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Rugrats #5 Review

by Doug Warren on February 21, 2018

Written by Box Brown
Illustrated by Lisa DuBois & Mattia Mi Meo
Colors by Eleonora Bruni
Letters by Jim Campbell
Published by KaBOOM!

I started my review of the last issue saying that Rugrats was on the right track, and I hope it stayed that way. Well, this train derailed, and it may be on the fast track to crashing and burning. If you want a good illustration to the consistency of this series, look at two side by side panels in this issue. Issues 4 and 5 are as unrecognizable to each other as Tommy’s face is from one frame to the other.

The story did pull me in a bit. A lot of the story revolves around Grandpa. Let’s be honest, Grandpa is a kooky old man, something that I think gets lost on an audience of kids. As an adult looking at him, he is a crazy conspiracy theorist. As kid watching the show, well, I think we all just accepted that’s how adults were. And we got sucked into his crazy theories just like Tommy does in this issue.

So, I am really struggling to figure out how I would feel about this issue if the artwork wasn’t so bad—distracting. Would I have enjoyed it? I have to think I would. The story took the Rugrats frame and added to it. The babies’ imaginations always take over when they misunderstand things, and that’s where the entertainment comes from. This issue picked up on that and ran with it. It even included Reptar, a fan favorite.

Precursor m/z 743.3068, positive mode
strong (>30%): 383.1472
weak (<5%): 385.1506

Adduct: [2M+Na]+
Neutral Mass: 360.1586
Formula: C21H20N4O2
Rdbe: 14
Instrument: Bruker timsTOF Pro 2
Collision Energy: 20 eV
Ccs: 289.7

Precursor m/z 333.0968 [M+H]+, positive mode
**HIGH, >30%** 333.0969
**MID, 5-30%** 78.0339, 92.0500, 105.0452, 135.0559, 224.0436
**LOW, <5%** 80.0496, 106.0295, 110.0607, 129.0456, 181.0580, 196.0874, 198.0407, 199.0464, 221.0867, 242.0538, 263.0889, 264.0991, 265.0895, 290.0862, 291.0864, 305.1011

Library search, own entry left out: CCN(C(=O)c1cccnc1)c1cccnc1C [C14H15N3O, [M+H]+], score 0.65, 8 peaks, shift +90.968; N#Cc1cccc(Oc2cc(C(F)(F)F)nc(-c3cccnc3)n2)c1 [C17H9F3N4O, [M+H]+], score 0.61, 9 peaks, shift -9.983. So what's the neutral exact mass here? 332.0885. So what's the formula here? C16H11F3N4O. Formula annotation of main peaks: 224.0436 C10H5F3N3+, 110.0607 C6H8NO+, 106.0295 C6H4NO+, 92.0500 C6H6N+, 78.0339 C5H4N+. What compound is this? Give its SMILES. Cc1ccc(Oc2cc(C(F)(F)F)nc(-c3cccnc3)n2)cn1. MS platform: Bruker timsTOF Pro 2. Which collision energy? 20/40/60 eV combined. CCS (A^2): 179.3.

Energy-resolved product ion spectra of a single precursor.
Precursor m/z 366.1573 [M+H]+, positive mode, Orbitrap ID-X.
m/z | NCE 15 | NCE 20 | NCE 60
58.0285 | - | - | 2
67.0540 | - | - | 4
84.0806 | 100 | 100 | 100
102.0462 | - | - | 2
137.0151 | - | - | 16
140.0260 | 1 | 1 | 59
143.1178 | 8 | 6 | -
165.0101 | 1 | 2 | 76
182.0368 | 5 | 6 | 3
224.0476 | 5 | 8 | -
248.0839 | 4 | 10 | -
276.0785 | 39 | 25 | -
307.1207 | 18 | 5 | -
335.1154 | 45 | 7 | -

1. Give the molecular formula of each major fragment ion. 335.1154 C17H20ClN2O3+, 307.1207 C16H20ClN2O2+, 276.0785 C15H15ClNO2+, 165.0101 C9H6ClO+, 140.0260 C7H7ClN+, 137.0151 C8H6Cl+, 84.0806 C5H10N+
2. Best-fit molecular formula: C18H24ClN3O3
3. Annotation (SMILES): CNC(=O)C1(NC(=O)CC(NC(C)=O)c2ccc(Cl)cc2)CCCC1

But, I can’t get over the artwork. It distracted me to the point where I couldn’t enjoy the issue at all. At all at all. A stylistic choice is one thing. Take the secondary story in series like Rick and Morty or Rocko’s Modern Life. They are often drawn stylistically different to separate them from the main stories, which is fine because even though they differ from the original series, they are consistent in those choices. And they keep the elements that make the characters recognizable, even if drawn in a different style. Literally, Tommy will go from having a skinny face to a fat one to looking kinda like the kid in the TV series to being a generic baby whose only shared traits with Tommy Pickles are a blue shirt and bald head.
Also, we don’t need the editor’s notes telling us what word the babies meant to say when they mispronounce something. If kids could figure it out watching TV in the 90s, kids can figure it out while reading a comic book today.

I did like the section where it showed what the babies would look like as different alien incarnations. Jar-Jar Chucky cracked me up. So there’s that.

Our Score:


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